(b) National Program.—

(1) STATE REPRESENTATION.—The ICAC Task Force Program established under subsection (a) shall include at least 1 ICAC task force in each State.

(2) CAPACITY AND CONTINUITY OF INVESTIGATIONS.—In order to maintain established capacity and continuity of investigations and prosecutions of child exploitation cases, the Attorney General, shall, in establishing the ICAC Task Force Program under subsection (a) consult with and consider all 59 task forces in existence on the date of enactment of this Act. The Attorney General shall include all existing ICAC task forces in the ICAC Task Force Program, unless the Attorney General makes a determination that an existing ICAC does not have a proven track record of success.

(3) ONGOING REVIEW.—The Attorney General shall—

(A) conduct periodic reviews of the effectiveness of each ICAC task force established under this section; and

(B) have the discretion to establish a new task force if the Attorney General determines that such decision will enhance the effectiveness of combating child exploitation provided that the Attorney General notifies Congress in advance of any such decision and that each state maintains at least 1 ICAC task force at all times.

(4) TRAINING.—

(A) IN GENERAL.—The Attorney General may establish national training programs to support the mission of the ICAC task forces, including the effective use of the National Internet Crimes Against Children Data System.

(B) LIMITATION.—In establishing training courses under this paragraph, the Attorney General may not award any one entity other than a law enforcement agency more than $2,000,000 annually to establish and conduct training courses for ICAC task force members and other law enforcement officials.

(C) REVIEW.—The Attorney General shall—

(i) conduct periodic reviews of the effectiveness of each training session authorized by this paragraph; and

(ii) consider outside reports related to the effective use of Federal funding in making future grant awards for training.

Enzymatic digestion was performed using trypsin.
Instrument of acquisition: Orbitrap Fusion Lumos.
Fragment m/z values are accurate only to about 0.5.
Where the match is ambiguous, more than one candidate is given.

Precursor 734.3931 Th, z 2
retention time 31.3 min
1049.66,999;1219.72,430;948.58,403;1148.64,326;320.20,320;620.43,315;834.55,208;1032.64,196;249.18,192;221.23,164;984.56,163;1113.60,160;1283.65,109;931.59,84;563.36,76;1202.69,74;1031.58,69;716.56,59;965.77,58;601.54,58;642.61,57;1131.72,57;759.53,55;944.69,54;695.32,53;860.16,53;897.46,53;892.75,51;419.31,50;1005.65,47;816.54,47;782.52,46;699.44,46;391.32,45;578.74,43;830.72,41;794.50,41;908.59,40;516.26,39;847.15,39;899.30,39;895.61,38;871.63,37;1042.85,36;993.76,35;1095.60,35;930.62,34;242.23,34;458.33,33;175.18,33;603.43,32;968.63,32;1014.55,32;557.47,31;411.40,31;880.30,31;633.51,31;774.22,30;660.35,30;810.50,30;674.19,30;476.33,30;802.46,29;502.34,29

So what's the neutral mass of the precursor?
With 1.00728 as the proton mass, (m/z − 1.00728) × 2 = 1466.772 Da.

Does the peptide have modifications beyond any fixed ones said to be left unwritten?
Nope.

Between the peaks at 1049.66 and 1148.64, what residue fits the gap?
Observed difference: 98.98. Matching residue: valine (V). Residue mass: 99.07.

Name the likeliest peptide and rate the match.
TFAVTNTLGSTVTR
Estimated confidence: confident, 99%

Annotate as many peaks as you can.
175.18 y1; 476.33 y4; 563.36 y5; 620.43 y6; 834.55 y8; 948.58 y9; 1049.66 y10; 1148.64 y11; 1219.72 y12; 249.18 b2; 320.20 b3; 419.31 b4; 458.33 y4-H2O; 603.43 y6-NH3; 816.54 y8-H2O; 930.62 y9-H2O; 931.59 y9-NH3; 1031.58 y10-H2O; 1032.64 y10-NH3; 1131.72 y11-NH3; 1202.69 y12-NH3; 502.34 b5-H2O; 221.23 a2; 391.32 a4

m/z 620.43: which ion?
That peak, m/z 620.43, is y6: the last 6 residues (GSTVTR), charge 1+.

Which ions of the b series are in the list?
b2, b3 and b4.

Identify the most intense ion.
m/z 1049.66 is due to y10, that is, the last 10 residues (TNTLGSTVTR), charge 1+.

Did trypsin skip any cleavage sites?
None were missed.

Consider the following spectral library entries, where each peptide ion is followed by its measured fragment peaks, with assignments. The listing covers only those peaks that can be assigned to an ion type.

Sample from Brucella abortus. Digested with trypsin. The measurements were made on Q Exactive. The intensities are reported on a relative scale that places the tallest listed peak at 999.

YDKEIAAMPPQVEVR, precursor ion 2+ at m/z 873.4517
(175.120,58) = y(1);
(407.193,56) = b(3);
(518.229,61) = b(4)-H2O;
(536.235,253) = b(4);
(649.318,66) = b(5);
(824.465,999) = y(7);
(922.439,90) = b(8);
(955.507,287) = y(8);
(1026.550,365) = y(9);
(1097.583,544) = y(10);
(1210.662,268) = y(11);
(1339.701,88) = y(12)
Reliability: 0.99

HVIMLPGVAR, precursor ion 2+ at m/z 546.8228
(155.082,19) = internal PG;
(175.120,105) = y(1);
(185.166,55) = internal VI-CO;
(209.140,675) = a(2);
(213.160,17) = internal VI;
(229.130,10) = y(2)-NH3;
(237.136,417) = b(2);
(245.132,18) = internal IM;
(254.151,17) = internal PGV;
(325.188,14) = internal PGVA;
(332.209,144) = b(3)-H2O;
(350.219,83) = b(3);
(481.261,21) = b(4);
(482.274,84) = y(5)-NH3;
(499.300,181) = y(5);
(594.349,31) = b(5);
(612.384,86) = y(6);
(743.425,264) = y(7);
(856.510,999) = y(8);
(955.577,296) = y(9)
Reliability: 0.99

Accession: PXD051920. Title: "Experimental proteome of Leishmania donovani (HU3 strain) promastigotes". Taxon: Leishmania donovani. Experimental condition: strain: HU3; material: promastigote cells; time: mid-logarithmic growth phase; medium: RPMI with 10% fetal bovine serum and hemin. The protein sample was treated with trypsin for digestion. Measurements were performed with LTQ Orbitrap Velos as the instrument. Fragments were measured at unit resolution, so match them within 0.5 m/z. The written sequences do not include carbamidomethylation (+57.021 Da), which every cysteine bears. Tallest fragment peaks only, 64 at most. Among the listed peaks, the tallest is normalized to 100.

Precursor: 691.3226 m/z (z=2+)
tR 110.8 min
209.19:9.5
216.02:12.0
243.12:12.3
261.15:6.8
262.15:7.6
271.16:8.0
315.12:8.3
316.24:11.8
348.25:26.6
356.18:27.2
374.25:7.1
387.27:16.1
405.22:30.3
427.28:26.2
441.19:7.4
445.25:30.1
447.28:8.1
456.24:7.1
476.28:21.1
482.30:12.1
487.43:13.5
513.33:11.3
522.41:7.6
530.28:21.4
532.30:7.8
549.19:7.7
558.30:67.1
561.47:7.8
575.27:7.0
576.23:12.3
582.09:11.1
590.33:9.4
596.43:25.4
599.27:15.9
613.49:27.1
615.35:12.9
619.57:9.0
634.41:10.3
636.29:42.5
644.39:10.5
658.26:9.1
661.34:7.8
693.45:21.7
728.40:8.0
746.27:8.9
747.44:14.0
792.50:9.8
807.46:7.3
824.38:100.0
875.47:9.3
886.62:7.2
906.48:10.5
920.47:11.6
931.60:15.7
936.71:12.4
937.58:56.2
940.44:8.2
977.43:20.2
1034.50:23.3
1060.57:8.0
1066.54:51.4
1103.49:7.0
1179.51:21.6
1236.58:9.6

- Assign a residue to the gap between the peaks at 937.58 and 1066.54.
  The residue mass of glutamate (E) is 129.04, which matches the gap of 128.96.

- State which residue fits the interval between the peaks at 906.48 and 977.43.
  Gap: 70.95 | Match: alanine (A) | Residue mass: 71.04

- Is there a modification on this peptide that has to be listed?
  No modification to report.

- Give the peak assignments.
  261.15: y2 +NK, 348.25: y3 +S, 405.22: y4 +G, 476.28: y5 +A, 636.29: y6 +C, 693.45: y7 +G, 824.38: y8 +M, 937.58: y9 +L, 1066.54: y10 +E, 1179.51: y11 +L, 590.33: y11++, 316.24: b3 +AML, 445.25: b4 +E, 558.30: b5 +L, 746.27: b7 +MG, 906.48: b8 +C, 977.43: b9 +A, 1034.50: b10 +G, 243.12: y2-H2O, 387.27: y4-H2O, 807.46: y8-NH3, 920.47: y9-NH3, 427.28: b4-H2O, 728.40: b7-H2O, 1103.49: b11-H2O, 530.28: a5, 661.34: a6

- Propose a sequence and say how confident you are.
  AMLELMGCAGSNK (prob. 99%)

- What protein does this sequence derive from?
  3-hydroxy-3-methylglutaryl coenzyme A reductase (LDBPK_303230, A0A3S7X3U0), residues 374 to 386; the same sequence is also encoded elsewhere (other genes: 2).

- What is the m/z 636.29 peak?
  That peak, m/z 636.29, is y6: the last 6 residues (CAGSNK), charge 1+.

SEC. 2813. Purpose of ICAC task forces.

The ICAC Task Force Program, and each State or local ICAC task force that is part of the national program of task forces, shall be dedicated toward—

(1) increasing the investigative capabilities of State and local law enforcement officers in the detection, investigation, and apprehension of Internet crimes against children offenses or offenders, including technology-facilitated child exploitation offenses;

(2) conducting proactive and reactive Internet crimes against children investigations;

(3) providing training and technical assistance to ICAC task forces and other Federal, State, and local law enforcement agencies in the areas of investigations, forensics, prosecution, community outreach, and capacity-building, using recognized experts to assist in the development and delivery of training programs;

(4) increasing the number of Internet crimes against children offenses being investigated and prosecuted in both Federal and State courts;

(5) creating a multiagency task force response to Internet crimes against children offenses within each State;

(6) participating in the Department of Justice’s Project Safe Childhood initiative, the purpose of which is to combat technology-facilitated sexual exploitation crimes against children;